At a Brooklyn Community Board 7 meeting on Tuesday night, city officials and Park Slope residents discussed two homeless shelters set to open on Fourth Avenue later this year. While some community members support the new shelters, to be located at 535 and 555 Fourth Avenue—even starting an online petition with 3,177 signatures—another group has been vocal in its opposition.
The site at 535 Fourth Avenue was set to be used for commercial purposes, while the one at 555 Fourth Avenue was meant to be a mixed-use building, Kings County Politics reported.
But earlier this year, the city’s Department of Homeless Services (DHS) announced that both sites would instead become shelters managed by nonprofit Win, to house families with children and offer transitional housing, case management, and group counseling, among other services.
The facility at 555 Fourth Avenue, set to open in December, will also include 2,500 square feet of retail space and will have an additional 29 permanent affordable housing units. According to DHS, priority will be given to families that have roots in area.
But the change in plans has angered some in the area. Last month, at a contract hearing, a group called Fourth Avenue Neighbors raised questions about the contracts for both homeless shelters, according to Gothamist, saying that the costs per unit are inflated at $10,557 per unit per month. “Someone is getting very, very rich off this contract and it isn’t New Yorkers experiencing homelessness,” they said in a statement.
The group has also questioned the developers chosen for the project, Slate Property Group and Adam America, saying that they have “checkered backgrounds.” Slate was the developer involved in the Rivington House deed restriction scandal on the Lower East Side. (As of recently, the building has been leased to Mount Sinai to build a behavioral health center.)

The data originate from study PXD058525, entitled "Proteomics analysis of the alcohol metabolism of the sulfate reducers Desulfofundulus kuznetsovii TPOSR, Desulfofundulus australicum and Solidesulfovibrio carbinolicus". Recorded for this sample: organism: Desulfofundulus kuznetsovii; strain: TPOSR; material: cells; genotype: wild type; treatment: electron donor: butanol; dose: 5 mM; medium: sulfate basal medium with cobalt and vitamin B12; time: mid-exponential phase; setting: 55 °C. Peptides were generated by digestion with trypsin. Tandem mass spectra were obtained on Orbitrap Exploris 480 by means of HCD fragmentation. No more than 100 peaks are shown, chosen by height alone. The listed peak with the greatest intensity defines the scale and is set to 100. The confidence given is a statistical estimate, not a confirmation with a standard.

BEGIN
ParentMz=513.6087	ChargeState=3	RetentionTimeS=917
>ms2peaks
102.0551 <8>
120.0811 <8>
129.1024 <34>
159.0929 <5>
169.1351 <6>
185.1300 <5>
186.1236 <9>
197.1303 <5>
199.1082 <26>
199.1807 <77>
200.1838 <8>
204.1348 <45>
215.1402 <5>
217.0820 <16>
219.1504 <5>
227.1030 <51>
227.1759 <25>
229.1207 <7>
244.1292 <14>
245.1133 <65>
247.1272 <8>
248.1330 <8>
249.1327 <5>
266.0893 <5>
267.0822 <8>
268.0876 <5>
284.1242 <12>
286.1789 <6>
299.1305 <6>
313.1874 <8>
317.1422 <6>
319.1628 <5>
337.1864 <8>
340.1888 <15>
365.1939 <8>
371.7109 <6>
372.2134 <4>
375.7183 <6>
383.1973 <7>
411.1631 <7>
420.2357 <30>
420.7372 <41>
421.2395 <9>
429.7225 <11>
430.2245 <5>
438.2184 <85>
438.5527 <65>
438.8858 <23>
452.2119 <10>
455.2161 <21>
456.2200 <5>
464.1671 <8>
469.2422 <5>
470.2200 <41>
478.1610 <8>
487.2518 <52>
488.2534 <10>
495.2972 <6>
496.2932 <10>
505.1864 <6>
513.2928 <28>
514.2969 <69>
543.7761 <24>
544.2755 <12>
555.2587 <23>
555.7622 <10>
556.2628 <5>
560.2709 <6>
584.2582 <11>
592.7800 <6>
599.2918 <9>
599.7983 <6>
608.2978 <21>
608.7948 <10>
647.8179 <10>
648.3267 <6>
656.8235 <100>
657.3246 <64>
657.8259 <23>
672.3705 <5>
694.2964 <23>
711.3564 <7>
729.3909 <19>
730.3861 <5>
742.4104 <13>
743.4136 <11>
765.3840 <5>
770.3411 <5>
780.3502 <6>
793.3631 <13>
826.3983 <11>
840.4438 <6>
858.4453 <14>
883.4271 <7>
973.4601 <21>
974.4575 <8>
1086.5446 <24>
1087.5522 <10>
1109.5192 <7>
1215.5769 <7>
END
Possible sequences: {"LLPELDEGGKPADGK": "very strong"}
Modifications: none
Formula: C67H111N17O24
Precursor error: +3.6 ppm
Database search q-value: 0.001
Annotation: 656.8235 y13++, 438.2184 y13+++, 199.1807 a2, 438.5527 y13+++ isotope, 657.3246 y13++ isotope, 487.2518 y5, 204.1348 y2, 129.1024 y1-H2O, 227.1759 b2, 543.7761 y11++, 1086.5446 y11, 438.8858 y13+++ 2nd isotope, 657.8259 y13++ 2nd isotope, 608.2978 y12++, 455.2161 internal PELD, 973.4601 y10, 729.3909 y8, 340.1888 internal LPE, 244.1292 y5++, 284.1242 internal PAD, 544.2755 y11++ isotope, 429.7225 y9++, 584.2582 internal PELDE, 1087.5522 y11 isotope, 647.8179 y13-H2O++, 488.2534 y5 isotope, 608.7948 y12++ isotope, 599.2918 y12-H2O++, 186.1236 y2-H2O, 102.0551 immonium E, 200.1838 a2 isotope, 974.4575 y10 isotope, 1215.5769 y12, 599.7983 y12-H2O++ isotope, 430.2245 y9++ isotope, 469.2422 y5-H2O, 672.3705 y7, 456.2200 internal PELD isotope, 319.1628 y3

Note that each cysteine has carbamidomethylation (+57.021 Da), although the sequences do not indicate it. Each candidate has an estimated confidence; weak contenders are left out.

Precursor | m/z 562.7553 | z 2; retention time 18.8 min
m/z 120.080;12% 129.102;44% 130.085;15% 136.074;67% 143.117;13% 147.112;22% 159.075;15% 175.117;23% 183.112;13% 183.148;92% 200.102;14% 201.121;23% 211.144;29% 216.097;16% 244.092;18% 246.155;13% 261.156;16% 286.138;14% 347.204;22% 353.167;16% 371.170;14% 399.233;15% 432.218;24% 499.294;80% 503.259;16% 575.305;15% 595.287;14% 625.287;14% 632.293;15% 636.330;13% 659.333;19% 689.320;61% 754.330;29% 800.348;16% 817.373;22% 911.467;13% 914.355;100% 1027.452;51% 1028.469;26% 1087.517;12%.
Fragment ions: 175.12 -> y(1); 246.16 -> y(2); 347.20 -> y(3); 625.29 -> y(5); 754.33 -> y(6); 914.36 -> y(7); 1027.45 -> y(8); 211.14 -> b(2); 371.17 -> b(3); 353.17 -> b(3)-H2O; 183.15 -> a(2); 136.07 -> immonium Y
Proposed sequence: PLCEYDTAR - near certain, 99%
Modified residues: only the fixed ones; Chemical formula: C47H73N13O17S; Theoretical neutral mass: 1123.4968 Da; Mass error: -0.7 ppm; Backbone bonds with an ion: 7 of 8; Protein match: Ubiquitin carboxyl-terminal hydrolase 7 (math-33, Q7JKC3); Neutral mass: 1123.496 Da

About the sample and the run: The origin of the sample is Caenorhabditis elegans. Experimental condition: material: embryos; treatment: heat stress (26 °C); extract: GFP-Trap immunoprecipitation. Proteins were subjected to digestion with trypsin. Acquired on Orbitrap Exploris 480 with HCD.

Tom Murphy, a Sunset Park resident, spoke about those displaced in the area and questioned the role the shelters had in those displacements. “[Buildings] were torn down, everybody was displaced, and luxury housing went in there—there’s nothing said about those people, they are not going to come back and fill those [permanent] apartments.”
But others in the neighborhood have also expressed their support for the shelters, saying they’re a needed resource in a city facing a worsening homelessness crisis. According to DHS figures, 16,500 Brooklynites are currently in city shelters.
“If we had a room this full, at an average public hearing to support Section 8 affordable housing, or if we had a room this full to support rent stabilization guidelines, or organizing against greedy landlords—if this is your first time getting involved in affordable housing, I would just ask yourself, why is it about this one thing?” John Alvarez, who lives two blocks away from the site, said during last night’s meeting. “We can address the issues that are very real, and I’m sure this developer is greedy, and we can address that—but I don’t want to hold homeless families hostage as a result.”
“No one wants to be in a shelter; permanent affordable housing is far preferable,” City Council member Brad Lander, who represents the district, says on his website in an FAQ about the shelters. “But around 60,000 of our fellow New Yorkers are homeless each night: 70 percent of them are families, including about 24,000 kids.”
“New York City has a moral and legal obligation to provide them with a safe, decent place to sleep, and that translates into providing shelter,” the FAQ reads.
The shelters are part of Mayor Bill de Blasio’s administration Turning the Tide five-year plan to overhaul the existing shelter system. “Homeless New Yorkers come from every community across the five boroughs, so we need every community to come together to address homelessness.” Arianna Fishman, a spokesperson for DHS said in a statement.
“These high-quality facilities will offer families with children experiencing homelessness from Brooklyn the opportunity to be sheltered in their home borough, closer to their schools, jobs, support networks and communities they called home as they get back on their feet.”